3D E-beam enables 3D NAND Flash

3D E-beam enables 3D NAND Flash

Technology News |
By eeNews Europe

A paper on AM’s technique was presented today at the International Society for Optics and Photonics (SPIE) in San Jose, Calif.

3D NAND flash memory and 3D FinFET transistors have been enabled by critical-dimension scanning electron microscopy (CD-SEM). By applying techniques only recently proven effective in the research lab, AM’s new VeritySEM 5i could not only allow semiconductor makers to speed development of 3D FinFETs but also to finally enable 3D flash memory cubes to be brought to the mass market.

"The industry is transitioning from 2D to 3D," Ofer Adan, global product and technology manager for PDC told EE Times. "So we have the logic guys transitioning to 3D transistors — FinFETS — and the memory guys are transitioning from 2D NAND flash to 3D NAND flash where you stack your NAND device vertically."

The big problem that manufacturers have with FinFETs is turning them all off at precisely the same voltage — the only way you take advantage of the low leakage and subsequent cool running afforded by 3D FinFET transistors.

To control leakage power, you need to control all the different aspects of the 3D gate — the fin height and width, the gate height (sticking out of oxide) and the slope of the gate sides. Unfortunately, none of these parameters can be accurately measured with traditional 2D semiconductor metrology equipment.

The problem with 3D NAND devices is even worse, since the measurements to be made are inside the 3D cube, resulting in only Samsung claiming to be manufacturing devices, and those are not commercially available, but are only being supplied to select cloud customers with no data publicly available on architecture of yields.

"The bottom line is you can not measure 3D devices with 2D metrology and that somebody had to come up with a production worthy high-volume in-line solution for 3D metrology and that’s what we have done."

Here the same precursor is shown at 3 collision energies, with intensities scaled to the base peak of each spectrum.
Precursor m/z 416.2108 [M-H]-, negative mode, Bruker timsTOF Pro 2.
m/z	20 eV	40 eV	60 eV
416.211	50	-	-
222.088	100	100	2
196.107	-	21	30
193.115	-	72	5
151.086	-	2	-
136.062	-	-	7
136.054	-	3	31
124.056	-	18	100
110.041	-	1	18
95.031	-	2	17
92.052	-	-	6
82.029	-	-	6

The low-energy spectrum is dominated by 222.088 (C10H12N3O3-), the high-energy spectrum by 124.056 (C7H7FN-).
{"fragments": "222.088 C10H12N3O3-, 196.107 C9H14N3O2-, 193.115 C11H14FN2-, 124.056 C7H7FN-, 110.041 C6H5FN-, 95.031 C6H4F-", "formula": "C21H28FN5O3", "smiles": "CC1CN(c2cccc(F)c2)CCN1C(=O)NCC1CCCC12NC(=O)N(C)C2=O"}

The main problem for 3D NAND flash, comes after stacking the die when an accurate 60-to-1 high-aspect ratio trench must be etched from top to bottom of the stack, then filled along the edges with oxide-nitride-oxide. Polysilicon put in the middle with tungsten (light blue) forms the flash gate for the memory cells alongside the long trench.

"The big problem with the 3D NAND flash is measuring these 60-to-1 aspect ratio trenches through the stack to the bottom of the trench. Traditional e-beam metrology cannot measure the depth of such a trench," Adan said.

Another problem with high-aspect ratio connections is making sure the long vias bottom-out exactly in the middle of the the copper line they are connecting to (yellow), rather than off to the side. A measurement that is beyond the abilities of 2D metrology equipment, according to Applied Materials.

Both 3D FinFETs and 3D NAND flash cubes are derived from 2D semiconductors, but until now there were no tools to make the critical-dimension scanning electron microscopy (CD-SEM) measurements to get high-yields during mass production.(Source: Applied Materials)

Both 3D FinFETs and 3D NAND flash cubes are derived from 2D semiconductors, but until now there were no tools to make the critical-dimension scanning electron microscopy (CD-SEM) measurements to get high-yields during mass production. (Source: Applied Materials)

These problems were solved by AM using high-energy electron backscattering, which enables the deep trenches to be accurately measured, resulting in 1.2 nanometer resolution for both the trenches and the accuracy of a vias landing zone, thus allowing the VeritySEM 5i to solve both the research and the high-volume production problems that have been holding back 3D NAND flash memories from mass production and FinFET makers from speeding up development at advanced nodes.

The VeritySEM 5i has already been debugged, and 20 systems are being used by high-profile customers in the field to increase the speed of research and development (R&D) as well as to increase yields on the fab line. Its 1.2 nanometer resolution is already allowing it to be used down to the 10 nanometer node and is expected to work all the way to the 6 nanometer node, according to AM.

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— R. Colin Johnson, Advanced Technology Editor, EE Times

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